A Million Random Digits with 100,000 Normal Deviates
book, 1st edition
10.8 x 7.8 x 3” / 27.4 x 19.8 x 7.6 cm
In the late forties, researchers at the RAND think tank developed a need for large sets of random numbers to test experimental models in a range of fields—financial markets, aerospace, geopolitics. In order to satisfy this need, RAND built a computer that could convert the pseudo-random radioactive decay of an atom into digital tables, which were originally “stored” in binary on IBM punch-cards. Later, they were printed in numerical form as a book for use by mathematicians and statisticians (1955, Free Press).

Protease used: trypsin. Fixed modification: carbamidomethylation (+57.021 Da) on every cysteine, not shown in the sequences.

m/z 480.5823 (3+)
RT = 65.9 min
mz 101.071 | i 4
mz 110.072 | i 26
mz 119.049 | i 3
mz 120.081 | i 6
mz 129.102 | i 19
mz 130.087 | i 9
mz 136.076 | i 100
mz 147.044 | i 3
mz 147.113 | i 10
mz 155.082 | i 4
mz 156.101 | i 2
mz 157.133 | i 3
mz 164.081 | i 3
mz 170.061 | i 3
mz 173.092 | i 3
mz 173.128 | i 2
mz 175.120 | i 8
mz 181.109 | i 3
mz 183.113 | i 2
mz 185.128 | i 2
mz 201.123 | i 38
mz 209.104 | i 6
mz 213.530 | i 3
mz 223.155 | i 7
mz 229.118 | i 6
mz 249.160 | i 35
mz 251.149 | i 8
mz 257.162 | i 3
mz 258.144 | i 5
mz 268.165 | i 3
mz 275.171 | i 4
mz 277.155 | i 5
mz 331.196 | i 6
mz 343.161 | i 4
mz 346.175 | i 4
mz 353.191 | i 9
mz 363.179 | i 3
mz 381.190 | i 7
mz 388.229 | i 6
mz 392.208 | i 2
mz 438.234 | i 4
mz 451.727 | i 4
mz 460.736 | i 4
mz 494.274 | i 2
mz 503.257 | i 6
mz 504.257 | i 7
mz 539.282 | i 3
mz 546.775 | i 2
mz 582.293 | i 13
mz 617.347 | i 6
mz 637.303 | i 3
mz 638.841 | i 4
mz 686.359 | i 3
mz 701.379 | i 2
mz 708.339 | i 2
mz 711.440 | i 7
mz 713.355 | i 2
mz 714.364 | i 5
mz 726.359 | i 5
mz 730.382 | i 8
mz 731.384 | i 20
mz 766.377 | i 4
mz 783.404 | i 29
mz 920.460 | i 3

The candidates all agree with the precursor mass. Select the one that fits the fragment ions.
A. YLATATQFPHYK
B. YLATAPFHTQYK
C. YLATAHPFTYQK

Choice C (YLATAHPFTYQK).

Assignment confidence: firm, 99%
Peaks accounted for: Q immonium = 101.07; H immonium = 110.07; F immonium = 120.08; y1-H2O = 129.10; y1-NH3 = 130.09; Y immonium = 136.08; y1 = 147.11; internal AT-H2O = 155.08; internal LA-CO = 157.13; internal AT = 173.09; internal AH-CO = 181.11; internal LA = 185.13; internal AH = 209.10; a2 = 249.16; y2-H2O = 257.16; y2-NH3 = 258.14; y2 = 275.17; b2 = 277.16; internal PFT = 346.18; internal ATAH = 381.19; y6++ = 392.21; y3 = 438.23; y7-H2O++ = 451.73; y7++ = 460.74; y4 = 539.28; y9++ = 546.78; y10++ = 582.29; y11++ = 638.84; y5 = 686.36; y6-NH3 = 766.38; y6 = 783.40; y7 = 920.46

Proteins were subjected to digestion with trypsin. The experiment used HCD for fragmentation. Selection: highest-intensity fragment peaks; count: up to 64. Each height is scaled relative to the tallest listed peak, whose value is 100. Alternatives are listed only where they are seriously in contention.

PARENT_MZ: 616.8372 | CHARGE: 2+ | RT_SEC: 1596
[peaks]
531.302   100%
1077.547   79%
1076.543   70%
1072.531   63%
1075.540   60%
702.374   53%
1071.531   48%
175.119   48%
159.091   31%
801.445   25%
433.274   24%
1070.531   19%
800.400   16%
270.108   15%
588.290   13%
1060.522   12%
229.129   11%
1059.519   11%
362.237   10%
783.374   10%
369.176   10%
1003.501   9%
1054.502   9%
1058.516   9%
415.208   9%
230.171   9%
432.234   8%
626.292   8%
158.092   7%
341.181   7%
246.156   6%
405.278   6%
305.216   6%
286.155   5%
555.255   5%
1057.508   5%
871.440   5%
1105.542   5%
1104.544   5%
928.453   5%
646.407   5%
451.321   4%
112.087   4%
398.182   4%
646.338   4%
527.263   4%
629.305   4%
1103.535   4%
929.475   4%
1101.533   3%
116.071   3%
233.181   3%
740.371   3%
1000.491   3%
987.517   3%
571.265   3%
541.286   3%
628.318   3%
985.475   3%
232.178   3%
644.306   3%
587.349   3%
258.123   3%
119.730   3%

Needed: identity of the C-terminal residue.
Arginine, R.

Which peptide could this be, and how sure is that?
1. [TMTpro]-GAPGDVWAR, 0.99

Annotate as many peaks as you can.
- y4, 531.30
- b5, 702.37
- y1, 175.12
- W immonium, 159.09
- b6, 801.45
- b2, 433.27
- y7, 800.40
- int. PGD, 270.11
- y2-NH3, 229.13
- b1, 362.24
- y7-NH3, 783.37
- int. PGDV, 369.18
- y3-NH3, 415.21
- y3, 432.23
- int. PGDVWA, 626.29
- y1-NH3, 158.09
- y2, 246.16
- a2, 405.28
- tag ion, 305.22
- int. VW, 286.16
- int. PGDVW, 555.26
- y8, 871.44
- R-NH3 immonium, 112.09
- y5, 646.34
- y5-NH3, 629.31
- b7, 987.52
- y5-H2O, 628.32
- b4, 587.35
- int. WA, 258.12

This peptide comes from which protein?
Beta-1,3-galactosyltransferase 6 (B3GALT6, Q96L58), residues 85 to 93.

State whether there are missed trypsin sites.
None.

The history of this improbable “book” is filled with a number of challenges to the medium’s definition: though random samples were tested from its tables prior to publication, to this day, the entire volume has never been proofread. At first, even the New York Public Library was unable to determine the book’s meaning, and apparently confused by the second half of the title, Normal Deviates. They originally filed the book under “Psychology”.